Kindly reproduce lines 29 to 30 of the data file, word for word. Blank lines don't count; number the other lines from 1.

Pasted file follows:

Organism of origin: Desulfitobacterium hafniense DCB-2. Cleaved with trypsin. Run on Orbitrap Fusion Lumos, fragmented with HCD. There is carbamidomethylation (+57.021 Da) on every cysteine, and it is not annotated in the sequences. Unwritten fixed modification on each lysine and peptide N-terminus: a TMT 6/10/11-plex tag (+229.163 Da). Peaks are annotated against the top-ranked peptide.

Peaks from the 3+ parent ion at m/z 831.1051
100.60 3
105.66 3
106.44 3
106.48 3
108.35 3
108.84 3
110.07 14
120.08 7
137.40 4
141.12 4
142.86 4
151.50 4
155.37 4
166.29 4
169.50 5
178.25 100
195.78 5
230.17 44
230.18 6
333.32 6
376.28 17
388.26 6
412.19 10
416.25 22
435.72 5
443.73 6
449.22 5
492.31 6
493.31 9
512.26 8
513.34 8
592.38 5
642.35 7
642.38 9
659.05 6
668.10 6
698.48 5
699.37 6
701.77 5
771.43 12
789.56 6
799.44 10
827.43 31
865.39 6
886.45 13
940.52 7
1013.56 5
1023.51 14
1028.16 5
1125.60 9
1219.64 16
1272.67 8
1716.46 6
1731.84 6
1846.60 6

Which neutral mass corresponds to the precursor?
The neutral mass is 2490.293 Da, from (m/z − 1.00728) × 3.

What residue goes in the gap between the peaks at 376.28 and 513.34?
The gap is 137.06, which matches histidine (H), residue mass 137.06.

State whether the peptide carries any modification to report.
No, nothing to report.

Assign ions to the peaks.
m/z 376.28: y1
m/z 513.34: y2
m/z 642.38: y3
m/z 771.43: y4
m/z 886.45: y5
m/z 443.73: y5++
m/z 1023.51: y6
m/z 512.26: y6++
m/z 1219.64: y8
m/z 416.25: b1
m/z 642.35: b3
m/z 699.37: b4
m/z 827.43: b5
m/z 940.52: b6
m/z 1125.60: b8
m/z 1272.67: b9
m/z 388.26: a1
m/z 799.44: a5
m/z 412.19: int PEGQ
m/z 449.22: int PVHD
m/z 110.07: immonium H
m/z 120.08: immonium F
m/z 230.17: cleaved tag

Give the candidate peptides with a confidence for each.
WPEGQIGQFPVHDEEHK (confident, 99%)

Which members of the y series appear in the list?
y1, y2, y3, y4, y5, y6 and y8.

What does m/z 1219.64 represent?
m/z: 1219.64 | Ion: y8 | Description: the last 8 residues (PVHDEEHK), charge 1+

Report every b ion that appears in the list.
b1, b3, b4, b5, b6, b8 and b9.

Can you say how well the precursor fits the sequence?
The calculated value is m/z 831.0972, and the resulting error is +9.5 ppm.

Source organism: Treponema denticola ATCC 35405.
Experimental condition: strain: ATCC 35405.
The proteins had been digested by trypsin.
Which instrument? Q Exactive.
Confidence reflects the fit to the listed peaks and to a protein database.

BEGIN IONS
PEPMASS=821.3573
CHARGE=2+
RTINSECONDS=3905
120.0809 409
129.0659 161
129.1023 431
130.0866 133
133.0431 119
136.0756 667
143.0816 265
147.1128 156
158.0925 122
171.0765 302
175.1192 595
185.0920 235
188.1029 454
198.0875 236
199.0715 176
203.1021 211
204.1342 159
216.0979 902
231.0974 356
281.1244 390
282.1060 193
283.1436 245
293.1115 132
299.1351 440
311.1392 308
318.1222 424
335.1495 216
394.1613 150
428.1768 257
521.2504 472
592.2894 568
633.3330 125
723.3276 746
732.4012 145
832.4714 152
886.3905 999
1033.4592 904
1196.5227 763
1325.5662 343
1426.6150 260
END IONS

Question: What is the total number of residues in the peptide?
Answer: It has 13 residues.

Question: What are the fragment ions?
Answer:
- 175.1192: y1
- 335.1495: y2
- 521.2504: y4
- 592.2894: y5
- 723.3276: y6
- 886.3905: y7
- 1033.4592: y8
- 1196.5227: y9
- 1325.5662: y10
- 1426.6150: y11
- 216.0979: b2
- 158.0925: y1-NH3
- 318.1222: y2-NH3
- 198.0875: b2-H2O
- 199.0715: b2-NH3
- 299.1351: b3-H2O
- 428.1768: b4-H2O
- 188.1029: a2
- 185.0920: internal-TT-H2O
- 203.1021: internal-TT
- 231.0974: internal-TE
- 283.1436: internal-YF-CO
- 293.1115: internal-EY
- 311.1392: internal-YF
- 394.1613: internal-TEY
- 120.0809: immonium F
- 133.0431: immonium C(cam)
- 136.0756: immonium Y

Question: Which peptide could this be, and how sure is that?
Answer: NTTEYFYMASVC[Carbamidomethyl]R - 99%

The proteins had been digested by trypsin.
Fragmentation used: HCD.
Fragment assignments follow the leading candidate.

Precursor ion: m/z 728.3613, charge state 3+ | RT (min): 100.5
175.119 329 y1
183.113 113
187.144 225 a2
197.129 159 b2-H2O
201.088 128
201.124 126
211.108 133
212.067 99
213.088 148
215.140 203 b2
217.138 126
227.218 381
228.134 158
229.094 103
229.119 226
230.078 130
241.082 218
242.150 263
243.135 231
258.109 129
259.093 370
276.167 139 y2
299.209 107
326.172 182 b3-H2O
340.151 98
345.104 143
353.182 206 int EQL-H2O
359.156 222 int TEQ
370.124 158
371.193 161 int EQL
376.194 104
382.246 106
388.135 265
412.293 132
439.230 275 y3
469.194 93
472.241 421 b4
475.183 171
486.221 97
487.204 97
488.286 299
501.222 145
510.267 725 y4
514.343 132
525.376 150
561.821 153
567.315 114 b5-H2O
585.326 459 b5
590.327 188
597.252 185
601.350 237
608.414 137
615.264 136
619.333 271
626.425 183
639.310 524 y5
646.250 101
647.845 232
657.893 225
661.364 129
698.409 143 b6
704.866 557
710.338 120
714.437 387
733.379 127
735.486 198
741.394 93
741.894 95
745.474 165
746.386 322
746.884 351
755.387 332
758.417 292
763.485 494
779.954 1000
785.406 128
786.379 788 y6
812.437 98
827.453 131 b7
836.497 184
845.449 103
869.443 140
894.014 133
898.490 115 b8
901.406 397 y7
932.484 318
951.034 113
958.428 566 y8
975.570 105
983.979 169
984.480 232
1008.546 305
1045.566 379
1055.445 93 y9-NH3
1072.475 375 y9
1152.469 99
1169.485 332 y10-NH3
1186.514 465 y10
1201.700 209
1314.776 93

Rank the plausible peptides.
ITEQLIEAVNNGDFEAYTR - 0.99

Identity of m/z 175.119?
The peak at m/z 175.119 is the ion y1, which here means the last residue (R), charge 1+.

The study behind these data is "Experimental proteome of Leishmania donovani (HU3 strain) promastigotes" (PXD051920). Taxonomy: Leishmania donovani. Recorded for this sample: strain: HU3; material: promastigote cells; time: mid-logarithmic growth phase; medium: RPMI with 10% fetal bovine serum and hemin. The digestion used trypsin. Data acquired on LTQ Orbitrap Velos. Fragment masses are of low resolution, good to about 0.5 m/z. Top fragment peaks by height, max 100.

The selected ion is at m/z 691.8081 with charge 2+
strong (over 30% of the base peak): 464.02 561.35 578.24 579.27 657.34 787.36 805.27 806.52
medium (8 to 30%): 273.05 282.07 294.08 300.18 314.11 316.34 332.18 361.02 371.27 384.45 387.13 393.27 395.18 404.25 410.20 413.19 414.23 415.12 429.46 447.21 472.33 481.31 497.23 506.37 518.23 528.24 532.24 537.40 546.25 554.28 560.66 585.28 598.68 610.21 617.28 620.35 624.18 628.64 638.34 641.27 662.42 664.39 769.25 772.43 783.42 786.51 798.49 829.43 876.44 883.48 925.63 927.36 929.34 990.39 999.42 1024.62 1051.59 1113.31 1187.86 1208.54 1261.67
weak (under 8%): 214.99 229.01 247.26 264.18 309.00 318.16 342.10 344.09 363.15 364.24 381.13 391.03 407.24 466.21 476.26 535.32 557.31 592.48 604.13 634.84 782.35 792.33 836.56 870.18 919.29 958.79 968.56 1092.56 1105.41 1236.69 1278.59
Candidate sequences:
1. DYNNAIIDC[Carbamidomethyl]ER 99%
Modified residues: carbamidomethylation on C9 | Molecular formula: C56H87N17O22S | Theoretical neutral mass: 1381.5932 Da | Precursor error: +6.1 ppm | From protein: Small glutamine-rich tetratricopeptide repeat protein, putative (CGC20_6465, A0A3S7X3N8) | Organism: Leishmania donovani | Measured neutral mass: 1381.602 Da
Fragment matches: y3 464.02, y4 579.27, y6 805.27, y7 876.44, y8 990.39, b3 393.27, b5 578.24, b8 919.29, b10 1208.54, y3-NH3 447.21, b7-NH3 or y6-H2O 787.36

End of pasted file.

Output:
449.22 5
492.31 6